the city’s $2.2 million cash reserves.
“Sooner or later, you are going to
have to raise the mills. I understand
that it’s an election year, but everyone
could bite the bullet.”
Ignoring Speck’s advice, the
Council instead voted to dip into the
reserves, in the amount of $326,115.
Te Council also voted to set
the millage rate for the coming year
at 40.13. Te Columbus Municipal
School Board had previously voted to
set their millage rate at 65.87, mean-
ing city residents will pay a total of
106 mills.
Council Approves Millage Rate, Dips
Into Cash Reserves
The Real Story Staff Report
Need For New Radio System Dominates Monroe County Supervisors Meeting
Issues with the radio system
used by the Monroe County Sherif’s
Department were the primary topic
of discussion at the Monroe County
Board of Supervisors meeting on
Friday, September 7, 2012.
Jim McCreary of Precision
Communications in Tupelo made
a presentation at the meeting. “Te
Sherif [Cecil Cantrell] set up a meet-
ing yesterday and talked about some
of the trouble spots and made some
changes to the system and the log
refected about six or seven incidents,
mainly with handhelds, and part of it
was in the Hamilton area at the south
tower,” began McCreary. “Te tower
covers a large area and what we’re go-
ing to do is put a diferent type of an-
tennae that has a wider beam width. I
think it’s shooting over the Hamilton
area, so we’re going to come lower
on the tower with the wide beam.
In my multiple communications
with Hytera, the [communications]
company, they realize that they’ve
had some frmware and sofware
issues. I’ve explained to them the
amount of problems we’ve had in the
county and they’ve ofered to donate
to the county ten mobile units and
ten handheld units to compensate.
Tey’re trying to get everyone from
analog to digital because they feel
like that’s part of the complication,”
fnished McCreary.
“All I care about is having a
radio that the deputies are safe with,”
commented Sherif Cecil Cantrell.
“I just want the deputies, when they
key up and they need help, that
somebody is here, because we don’t
have two people in cars. We have
one person. It’s a huge county and
we’ve got to be able to talk. Tat’s the
ofcers’ lifeline. Mr. Jim [McCreary]
has made a valiant efort to correct
the problems. Te only other thing
that concerns me is if we get back
to talking, and then we get back in
this mode, we’re going to be paying
Mr. Jim a lot of money to work on
our radios. People are looking to me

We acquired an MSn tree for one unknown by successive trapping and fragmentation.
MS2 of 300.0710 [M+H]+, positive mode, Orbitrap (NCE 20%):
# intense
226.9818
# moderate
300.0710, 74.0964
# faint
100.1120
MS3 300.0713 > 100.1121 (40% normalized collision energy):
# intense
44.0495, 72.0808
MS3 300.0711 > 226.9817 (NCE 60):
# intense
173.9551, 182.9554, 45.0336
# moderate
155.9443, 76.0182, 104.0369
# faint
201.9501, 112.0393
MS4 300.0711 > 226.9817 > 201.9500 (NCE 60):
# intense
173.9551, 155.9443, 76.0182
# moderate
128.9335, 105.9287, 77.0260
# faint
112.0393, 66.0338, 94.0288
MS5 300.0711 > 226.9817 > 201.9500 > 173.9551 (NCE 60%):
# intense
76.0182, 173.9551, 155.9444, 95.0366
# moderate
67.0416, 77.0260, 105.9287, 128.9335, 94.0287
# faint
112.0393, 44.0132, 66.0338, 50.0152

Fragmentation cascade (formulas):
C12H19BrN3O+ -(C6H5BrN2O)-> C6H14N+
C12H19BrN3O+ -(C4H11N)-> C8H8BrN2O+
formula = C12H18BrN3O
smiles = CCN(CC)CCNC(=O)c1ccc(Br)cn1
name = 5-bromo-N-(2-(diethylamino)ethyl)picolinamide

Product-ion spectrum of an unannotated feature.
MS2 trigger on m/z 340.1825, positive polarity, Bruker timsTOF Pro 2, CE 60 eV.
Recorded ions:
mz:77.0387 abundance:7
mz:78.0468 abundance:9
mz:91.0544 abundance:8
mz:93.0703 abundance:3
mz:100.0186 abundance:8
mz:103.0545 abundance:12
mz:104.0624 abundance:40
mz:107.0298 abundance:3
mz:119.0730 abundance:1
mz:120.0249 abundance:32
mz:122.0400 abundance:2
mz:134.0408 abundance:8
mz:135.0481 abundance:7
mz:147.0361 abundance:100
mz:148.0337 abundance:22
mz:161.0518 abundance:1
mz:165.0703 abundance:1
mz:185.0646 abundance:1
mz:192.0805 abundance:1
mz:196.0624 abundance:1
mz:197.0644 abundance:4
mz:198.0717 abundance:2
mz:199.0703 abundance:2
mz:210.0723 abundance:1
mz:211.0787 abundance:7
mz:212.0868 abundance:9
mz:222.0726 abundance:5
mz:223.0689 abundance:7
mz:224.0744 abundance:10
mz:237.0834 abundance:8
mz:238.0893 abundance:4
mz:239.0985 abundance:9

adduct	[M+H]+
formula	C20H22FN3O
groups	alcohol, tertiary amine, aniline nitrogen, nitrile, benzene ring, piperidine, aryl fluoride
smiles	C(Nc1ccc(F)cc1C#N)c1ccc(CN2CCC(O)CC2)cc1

for answers and I don’t have all the
answers,” said Cantrell.
“Do you think he has the right
plan?” asked District 5 Supervisor
Robert Tomey.
“I think we’re moving in a posi-
tive direction,” responded Cantrell.
Te board then focused its time
on a quick approval of the items
regarding the budget, and handled
every matter on the agenda without
delay.
By Whit Harrington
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6

thewholeperson
Dear Meagan,
I started my own small business
about seven years ago. I have been
blessed to have had great success with
my product over the years. In the last
several years, business has decreased
and I am not sure how to get back
on top again. I just feel like I am in a
slump and need some tips on how to
move my business forward. Do you
have any ideas on what works in this
economy?
Sincerely,
Small Business Owner
Dear Small Business Owner,
Good for you and your success
over the years! Maintaining a suc-
cessful business is a challenge, but a
rewarding one. Take a look at what
your idea of success is now versus
what it was when you began your
business. As we change and grow
older, so do our ideas about success
and what we want out of life. Also,
consider letting go of the idea that the
economy is bad. If you feed what you
hear, you will create more of it. Lack
creates lack. Abundant thinking cre-
ates an abundant life, and abundance
is an extension of your daily choices.
As I have developed my own
business over the years, I feel like I
fnally stumbled upon a formula that
works for my own success and one
that can work for anyone who is will-
ing to give it a shot. Consider these
tips:
1. Passion – make sure you are
still passionate about your services
and your products. If you can’t stand
behind what you are doing 100%,
then fnd ways to make it work for
you again.
2. Balance – check out the
other areas of your life (relationships,
fnances, spiritual life, health, etc.)
and decide if each of those areas is
up to par with what you want them
to be. Get clear about what you want
outside of work and make it happen.
Doing your job and taking control of
your life is how success will develop
again for you.
3. Clarity – get very clear about
your goals for your business and your
ideal schedule. Do not make new
goals until your current goals are met.
Reach higher once you have met your
mark. Satisfaction from achieving a
goal can go a long way. Make deci-
sions that are in alignment with your
goals and stick to your schedule as
much as possible.
4. Breathe – take some time
of each week to give yourself some
breathing space. Incorporate a daily